- 1 c of a quality soy sauce
- 1 c of dark brown sugar
- ¾ c rice wine (sake)
- 3 tbsp of peanut oil
- 3 tbsp of dark sesame oil
- 2 lbs of steak cut into ¾-inch pieces. A decently marbled cut is best. Avoid flank steak and grab the sirloin. An expensive cut in unnecessary.
- 1 bunch of green onions (scallions) cut into one-inch lengths. It’s best to use large diameter green onions so they can be safely skewered without splitting.
- 1 sharp knife and a cutting board
- 1 package of thin bamboo skewers
- 1 large roasting pan
- 1 pair of long metal tongs
- 1 hot outdoor grill
- 1 serving plate
- 1 large stack of napkins
Making the sauce:
The sauce is easy to make. Simply combine the ingredients above in a medium sauce pan, and heat to dissolve the sugar, then let it cool off a little bit (but not fully). Do not bring this to a boil or make it steam. You don’t want to cook off the alcohol yet — save that for the grill. If you’ve made the sauce right it will seem oily and it won’t taste very good until grilled. I would have provided a photo of the sauce, but it’s a just pot of sauce… boring. Intentionally, this makes more sauce than you’ll actually consume, but it can be saved if frozen.
Prepping the food:
As noted on the ingredients list, first cut the green onions or scallions into one-inch lengths. You’ll want to use fairly large diameter scallions so they can be safely skewered. If you can’t find them, use one-inch squares of a sweet, mild white onion like Vidalia onions. Once you’re done crying over your choice of allium, then cut the steak into ¾-inch pieces. (That’s about 2½ centimeters for my metric friends.) What you want to end up with is approximately two chunks of meat for every piece of onion. See the following photo to see what you’ll end up with (double recipe shown).
Skewing them up:
Now thread the food ingredients onto the bamboo skewers. (Watch out for bamboo slivers!) Begin with the meat, adding two pieces and bringing them down to within an inch or so from the end of the skewer, then thread on a piece of onion. Repeat this process, being sure to end with the meat since it’ll help ensure the onions stay on. Often when using bamboo or wooden skewers on the grill you’ll want to first soak them in water, but there’s not a huge need for this with this recipe since they’ll be marinated. Plus burnt skewers look cool. Here’s what you’ll end up with.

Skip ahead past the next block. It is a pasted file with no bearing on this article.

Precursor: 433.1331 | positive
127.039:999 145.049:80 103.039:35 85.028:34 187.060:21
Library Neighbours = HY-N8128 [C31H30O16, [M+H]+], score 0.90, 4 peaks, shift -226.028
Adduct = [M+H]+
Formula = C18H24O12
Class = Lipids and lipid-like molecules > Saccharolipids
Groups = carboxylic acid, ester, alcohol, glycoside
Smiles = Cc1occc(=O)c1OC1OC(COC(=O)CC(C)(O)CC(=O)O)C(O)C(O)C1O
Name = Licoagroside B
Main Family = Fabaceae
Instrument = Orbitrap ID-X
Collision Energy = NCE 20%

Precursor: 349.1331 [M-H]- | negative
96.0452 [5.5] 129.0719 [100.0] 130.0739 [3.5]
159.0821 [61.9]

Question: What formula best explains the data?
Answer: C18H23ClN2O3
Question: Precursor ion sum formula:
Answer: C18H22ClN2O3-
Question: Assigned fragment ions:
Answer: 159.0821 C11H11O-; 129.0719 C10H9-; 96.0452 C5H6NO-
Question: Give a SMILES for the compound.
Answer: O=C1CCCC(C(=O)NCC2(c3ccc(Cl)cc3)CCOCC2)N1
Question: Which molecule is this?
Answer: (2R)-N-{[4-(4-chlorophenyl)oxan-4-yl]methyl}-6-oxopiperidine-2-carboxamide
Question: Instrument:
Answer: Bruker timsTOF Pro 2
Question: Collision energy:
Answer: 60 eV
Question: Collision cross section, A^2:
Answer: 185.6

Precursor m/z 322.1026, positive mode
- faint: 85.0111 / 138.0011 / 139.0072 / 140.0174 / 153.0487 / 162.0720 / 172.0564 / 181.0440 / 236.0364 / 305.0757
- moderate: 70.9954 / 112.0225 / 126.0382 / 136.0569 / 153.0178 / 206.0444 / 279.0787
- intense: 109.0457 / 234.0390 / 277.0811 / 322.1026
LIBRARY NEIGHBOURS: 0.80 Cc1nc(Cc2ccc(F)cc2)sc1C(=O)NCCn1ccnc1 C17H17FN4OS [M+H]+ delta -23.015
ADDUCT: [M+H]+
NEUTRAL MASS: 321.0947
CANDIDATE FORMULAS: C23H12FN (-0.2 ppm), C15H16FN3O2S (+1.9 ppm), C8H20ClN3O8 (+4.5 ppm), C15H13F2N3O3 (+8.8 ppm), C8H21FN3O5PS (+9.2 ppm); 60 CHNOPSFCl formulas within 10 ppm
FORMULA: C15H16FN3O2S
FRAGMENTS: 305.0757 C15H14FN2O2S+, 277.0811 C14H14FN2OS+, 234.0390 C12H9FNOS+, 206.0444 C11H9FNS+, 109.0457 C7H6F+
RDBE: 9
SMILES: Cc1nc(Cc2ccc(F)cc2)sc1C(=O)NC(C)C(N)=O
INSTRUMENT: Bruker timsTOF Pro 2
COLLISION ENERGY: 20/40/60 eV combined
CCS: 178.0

A warm bath:
Place the finished skewers in a roasting pan large enough to accept them and pour on the warm (not hot) sauce — you don’t want to cook them with the sauce, but you do want it to soak right in and the warmth helps. Cover them and place the roasting pan in the fridge for a couple of hours at least. Be sure to turn them every hour or so to ensure even coverage and allow the ones on top (see the photo below), to have a turn on the bottom.
At the grill:
Once everything is ready, move it all out to the grill: roasting pan with the skewers, serving plate, and tongs (as shown in the photo below), and maybe a beer or two. I use charcoal, but a propane grill is fine. Be forewarned, though, this is messy and it will make your grill pretty messy as well. Be sure to stoke up the grill so it’s really hot. The cooking process requires it since a lot of the sauce will be introduced to the coals. Flare-ups shouldn’t be a problem at all, though.
Hot and smoky:
How are you doing so far? Are you being warmed by the grill and have smoke in your eyes? If you said yes, that’s good. It means your fire is just right. Don’t walk away, though, the cook gets no rest with this recipe. Keep reading to learn why.
On the heat the alcohol and oil (used to coat the skewers nicely) will burn off and the sugar will caramelize and create a nice layer of flavor. But put away your sissy basting brush and grab the tongs. With this recipe you’ll constantly dunk the skewers (see photo) to build up this coating. This is one of the reasons so much sauce is made, and why this recipe is so messy. Notice in the photo that the roasting pan in inclined so there is a pool of sauce on the side closest to the grill.
Fast and furious:
This dunking continues throughout the whole grilling process. Every minute or so you’ll be dunking them. Start at one end and keep going, repeating this cycle once the last one is dunked. You can even dunk them in batches if you fall behind (it’ll happen if you’re stupidly trying to photograph this while you’re doing it).
At this point you’ll have captured the attention of your guests with the wonderful smell. They will be looking over your shoulder, possibly salivating. You can turn around with a smile and tell them the wait is over — cooking time is only about seven to ten minutes. Plate them up and bring them to the table. You can offer them on a help-yourself serving platter, or make individual plates serving the skewers atop a bed of short grain white rice. Garnish with some small bits of green onions if you want. Serve with beer or your favorite beverage.